editor’s note: some of this is very much directed at Air Force photojournalists, but most of this should apply to most people.
It started as a personal project, a favor to an old friend and a chance to put my newfound photojournalism skills to good use. The end goal and end product changed several times from first inception, but I’m very happy with how the final product came out.
I received my Sony α7R in the mail a little over a week ago. While I haven’t used it as extensively as I would have liked, I do think I’ve delved deep enough to offer some honest opinions on its functionality. Now, there are plenty of places like DPreview where you can get the full low-down on the specs and features, so I’m going to focus specifically on my own revelations about its functionality.
There was a reviewer who compared the α7R to the original iPhone. I think this thought is spot-on. This camera is ground-breaking and a beautiful glimpse into what the camera industry has in store for us in the future. However, it still has some serious flaws that are just enough that I don’t see this camera getting the mainstream usage future iterations might see. Still, the fact that Sony managed to cram a 36 megapixel full frame (35mm format) sensor into a mirrorless interchangeable lens camera is impressive. This means the camera is capable of image quality to rival my Nikon D800.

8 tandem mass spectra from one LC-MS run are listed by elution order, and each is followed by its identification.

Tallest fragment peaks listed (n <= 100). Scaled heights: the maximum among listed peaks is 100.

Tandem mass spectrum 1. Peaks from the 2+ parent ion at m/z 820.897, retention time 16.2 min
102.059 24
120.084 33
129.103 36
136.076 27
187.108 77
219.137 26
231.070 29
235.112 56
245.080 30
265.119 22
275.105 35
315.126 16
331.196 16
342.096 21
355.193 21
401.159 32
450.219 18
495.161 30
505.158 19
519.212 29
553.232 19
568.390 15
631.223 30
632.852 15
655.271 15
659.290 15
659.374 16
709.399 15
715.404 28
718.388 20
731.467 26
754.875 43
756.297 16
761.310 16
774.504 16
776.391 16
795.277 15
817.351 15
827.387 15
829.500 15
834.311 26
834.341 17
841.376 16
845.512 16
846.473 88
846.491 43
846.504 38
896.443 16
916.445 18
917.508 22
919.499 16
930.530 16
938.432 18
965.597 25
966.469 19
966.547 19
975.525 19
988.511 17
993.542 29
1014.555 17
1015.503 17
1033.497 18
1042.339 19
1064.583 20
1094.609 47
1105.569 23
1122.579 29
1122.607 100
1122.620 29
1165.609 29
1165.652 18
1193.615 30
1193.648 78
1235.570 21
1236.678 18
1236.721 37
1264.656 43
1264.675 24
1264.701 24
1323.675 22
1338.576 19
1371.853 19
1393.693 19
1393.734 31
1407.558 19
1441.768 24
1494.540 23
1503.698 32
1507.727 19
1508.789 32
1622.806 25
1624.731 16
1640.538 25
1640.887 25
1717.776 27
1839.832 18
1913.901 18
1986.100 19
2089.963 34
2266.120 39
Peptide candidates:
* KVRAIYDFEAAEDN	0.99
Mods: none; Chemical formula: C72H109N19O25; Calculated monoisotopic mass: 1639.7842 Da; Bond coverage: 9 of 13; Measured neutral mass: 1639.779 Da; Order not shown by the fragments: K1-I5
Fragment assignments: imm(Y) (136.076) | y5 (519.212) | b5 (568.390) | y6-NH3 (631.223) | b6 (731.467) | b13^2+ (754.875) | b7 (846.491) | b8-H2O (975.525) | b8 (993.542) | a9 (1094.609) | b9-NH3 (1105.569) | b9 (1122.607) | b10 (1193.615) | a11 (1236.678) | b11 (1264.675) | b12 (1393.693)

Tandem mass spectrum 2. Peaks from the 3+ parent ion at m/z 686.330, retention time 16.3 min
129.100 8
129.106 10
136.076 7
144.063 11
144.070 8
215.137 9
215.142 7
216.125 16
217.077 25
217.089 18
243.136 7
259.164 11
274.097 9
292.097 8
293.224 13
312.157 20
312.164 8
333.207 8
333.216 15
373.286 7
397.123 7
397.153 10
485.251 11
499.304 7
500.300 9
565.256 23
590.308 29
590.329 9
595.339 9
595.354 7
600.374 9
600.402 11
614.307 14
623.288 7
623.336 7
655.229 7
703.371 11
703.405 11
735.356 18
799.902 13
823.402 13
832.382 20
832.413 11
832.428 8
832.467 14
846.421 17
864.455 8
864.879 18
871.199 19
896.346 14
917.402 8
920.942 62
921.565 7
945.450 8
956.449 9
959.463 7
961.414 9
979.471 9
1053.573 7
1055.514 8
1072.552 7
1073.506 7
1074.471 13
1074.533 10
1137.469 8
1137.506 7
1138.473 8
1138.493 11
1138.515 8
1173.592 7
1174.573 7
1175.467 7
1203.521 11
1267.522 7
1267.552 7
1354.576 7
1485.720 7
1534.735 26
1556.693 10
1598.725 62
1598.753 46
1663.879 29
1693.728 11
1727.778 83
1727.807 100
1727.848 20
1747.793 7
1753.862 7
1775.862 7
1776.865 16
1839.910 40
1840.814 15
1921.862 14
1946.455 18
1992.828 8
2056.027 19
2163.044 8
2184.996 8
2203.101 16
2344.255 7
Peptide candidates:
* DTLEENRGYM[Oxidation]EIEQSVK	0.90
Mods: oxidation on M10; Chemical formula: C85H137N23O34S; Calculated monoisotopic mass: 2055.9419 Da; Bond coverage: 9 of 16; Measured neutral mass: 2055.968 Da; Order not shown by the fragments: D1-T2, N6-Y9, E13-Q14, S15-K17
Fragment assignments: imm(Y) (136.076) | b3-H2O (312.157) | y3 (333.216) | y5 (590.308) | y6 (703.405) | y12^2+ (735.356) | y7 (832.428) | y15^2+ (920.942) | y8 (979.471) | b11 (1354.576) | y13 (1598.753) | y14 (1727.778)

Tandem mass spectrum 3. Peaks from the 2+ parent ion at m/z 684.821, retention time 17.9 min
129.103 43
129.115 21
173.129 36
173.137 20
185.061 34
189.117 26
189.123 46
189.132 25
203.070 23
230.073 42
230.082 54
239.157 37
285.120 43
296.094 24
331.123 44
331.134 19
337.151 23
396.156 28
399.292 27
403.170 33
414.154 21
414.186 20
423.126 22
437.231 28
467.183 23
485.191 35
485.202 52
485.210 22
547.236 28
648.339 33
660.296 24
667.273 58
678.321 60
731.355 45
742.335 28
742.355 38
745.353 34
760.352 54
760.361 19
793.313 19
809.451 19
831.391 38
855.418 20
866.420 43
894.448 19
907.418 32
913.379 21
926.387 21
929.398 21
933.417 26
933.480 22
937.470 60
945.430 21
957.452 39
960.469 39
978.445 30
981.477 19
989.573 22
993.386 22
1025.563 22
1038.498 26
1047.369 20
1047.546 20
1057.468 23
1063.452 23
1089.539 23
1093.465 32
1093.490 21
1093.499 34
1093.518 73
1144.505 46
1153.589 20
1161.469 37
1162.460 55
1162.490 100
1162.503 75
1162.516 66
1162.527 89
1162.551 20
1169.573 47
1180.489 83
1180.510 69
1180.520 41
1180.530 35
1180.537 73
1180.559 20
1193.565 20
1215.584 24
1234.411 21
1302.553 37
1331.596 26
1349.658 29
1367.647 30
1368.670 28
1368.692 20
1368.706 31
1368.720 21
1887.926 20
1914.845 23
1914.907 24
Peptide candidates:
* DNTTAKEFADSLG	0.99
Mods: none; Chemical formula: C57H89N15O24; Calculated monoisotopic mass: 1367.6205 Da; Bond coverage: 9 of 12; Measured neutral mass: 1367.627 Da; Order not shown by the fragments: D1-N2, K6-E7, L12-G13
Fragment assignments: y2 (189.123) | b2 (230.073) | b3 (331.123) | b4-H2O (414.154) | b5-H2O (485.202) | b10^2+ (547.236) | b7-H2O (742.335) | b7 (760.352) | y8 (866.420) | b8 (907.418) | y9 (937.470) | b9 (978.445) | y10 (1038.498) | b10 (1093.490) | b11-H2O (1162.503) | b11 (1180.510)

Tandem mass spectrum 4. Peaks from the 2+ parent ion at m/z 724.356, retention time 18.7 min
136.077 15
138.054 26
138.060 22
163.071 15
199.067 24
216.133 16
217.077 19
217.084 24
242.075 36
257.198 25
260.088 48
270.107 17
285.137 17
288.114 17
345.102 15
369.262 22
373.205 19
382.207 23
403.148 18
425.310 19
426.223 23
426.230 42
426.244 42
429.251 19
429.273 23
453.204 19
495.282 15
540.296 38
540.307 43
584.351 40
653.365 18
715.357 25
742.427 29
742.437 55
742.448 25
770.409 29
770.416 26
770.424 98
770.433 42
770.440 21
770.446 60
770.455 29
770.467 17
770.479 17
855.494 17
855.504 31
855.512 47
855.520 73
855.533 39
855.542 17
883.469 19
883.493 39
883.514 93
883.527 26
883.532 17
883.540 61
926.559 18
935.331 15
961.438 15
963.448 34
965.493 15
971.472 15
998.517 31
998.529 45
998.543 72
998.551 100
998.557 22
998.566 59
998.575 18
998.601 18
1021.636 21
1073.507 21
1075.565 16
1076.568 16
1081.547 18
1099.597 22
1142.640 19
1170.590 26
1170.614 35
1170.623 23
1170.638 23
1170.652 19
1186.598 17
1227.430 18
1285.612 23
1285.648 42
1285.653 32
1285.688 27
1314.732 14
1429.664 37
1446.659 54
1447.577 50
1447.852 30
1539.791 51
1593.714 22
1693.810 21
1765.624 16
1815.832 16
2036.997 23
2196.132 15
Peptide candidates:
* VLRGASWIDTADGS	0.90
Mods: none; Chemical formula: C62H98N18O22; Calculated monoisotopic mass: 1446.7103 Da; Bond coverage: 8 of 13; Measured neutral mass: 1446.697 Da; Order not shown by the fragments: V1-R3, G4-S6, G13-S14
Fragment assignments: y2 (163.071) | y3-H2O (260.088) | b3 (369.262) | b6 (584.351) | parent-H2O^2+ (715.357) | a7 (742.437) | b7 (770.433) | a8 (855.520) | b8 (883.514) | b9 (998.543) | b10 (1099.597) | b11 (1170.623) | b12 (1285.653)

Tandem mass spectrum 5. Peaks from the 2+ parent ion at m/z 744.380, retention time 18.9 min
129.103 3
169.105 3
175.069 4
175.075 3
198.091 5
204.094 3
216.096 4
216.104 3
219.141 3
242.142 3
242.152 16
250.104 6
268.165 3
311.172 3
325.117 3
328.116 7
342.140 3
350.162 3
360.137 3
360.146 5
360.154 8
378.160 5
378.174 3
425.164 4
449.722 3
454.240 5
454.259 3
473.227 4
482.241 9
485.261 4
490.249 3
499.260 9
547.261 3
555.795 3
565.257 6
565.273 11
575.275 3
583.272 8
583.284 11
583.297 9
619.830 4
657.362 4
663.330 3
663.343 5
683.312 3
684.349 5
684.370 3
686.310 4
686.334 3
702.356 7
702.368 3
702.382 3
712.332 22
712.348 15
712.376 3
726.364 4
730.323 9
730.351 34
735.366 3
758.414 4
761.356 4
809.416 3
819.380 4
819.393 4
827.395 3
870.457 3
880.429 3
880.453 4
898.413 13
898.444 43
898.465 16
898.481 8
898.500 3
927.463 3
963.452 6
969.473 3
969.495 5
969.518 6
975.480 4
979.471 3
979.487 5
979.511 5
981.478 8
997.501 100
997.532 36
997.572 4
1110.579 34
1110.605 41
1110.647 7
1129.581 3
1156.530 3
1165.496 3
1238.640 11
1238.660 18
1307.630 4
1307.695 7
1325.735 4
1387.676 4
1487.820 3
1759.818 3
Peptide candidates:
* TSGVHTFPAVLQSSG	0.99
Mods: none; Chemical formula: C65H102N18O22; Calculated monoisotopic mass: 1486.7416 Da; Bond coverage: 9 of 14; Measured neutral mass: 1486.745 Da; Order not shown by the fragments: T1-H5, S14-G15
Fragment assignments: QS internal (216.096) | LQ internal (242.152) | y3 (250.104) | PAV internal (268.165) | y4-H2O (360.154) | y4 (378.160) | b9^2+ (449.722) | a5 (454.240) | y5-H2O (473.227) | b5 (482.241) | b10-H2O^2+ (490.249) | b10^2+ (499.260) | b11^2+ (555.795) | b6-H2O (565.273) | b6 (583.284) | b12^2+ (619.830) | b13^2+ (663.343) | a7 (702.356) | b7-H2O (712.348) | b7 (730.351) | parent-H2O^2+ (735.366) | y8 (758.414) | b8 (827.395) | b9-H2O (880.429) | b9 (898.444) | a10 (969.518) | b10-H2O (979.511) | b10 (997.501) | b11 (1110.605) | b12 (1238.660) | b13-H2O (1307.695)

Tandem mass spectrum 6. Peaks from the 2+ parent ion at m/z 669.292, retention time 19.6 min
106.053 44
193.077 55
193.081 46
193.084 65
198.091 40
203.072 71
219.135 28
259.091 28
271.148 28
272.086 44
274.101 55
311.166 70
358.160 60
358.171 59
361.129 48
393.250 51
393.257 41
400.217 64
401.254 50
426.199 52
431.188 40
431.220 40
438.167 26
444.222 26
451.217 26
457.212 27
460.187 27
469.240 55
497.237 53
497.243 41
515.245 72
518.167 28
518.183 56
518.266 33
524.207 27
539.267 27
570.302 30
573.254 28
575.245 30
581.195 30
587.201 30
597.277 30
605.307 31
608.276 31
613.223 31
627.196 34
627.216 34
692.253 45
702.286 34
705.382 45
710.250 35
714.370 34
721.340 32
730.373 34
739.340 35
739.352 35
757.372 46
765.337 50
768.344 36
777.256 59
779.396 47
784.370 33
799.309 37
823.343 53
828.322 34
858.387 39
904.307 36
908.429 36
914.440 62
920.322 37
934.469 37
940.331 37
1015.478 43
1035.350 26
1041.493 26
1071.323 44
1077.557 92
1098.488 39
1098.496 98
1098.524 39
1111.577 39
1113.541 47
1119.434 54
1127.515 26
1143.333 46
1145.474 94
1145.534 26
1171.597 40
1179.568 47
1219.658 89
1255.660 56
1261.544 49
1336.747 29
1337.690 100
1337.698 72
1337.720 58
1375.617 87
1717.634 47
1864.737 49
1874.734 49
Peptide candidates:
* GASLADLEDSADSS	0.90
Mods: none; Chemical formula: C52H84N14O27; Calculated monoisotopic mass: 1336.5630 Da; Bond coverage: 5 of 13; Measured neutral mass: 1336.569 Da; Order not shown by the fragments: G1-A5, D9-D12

Okay, so let’s get the elephant out of the room first. I’m not selling off all my Nikon gear anytime soon, and I still plan to use it extensively for high-profile shooting. In fact, the above photo was shot with my Nikon D800. That said, Sony has really piqued my interest in the past couple of years, to the point that I’m thinking that more of my personal camera gear should be Sony, not Nikon. Why? Well, there are a lot of reasons. Some of it has to do with my shooting style in my off-duty time. Some of it has to do with unique features Sony is putting in their newest cameras. Continue reading →
Technology seems to change more and more rapidly with each passing year, and the technology of photography is no exception. Some of this has had a positive effect on the field of photojournalism while some has not. Some recent technology threatens to change the face of photojournalism forever.
It’s hard to have a conversation about breaking news photography these days without inevitably mentioning the Chicago Sun-Times bold move of firing its entire photo staff in favor of iPhone. Technology has made near-real-time reporting a possibility for just about anyone, but at the sacrifice of absolute quality. There are certainly a lot of people up in arms about laying off the photo staff of the Chicago Sun-Times, but what if the problem isn’t technology or social media, but our own inability to adapt to these new mediums? Continue reading →
This is Senior Airman Cody Mitchell. During Lesbian, Gay, Bisexual and Transgender Pride Month proclaimed by President Barack Obama, Mitchell celebrates the normalcy he enjoys being openly gay, thanks to the repeal of Don’t Ask, Don’t Tell. (Photo by Samuel Morse)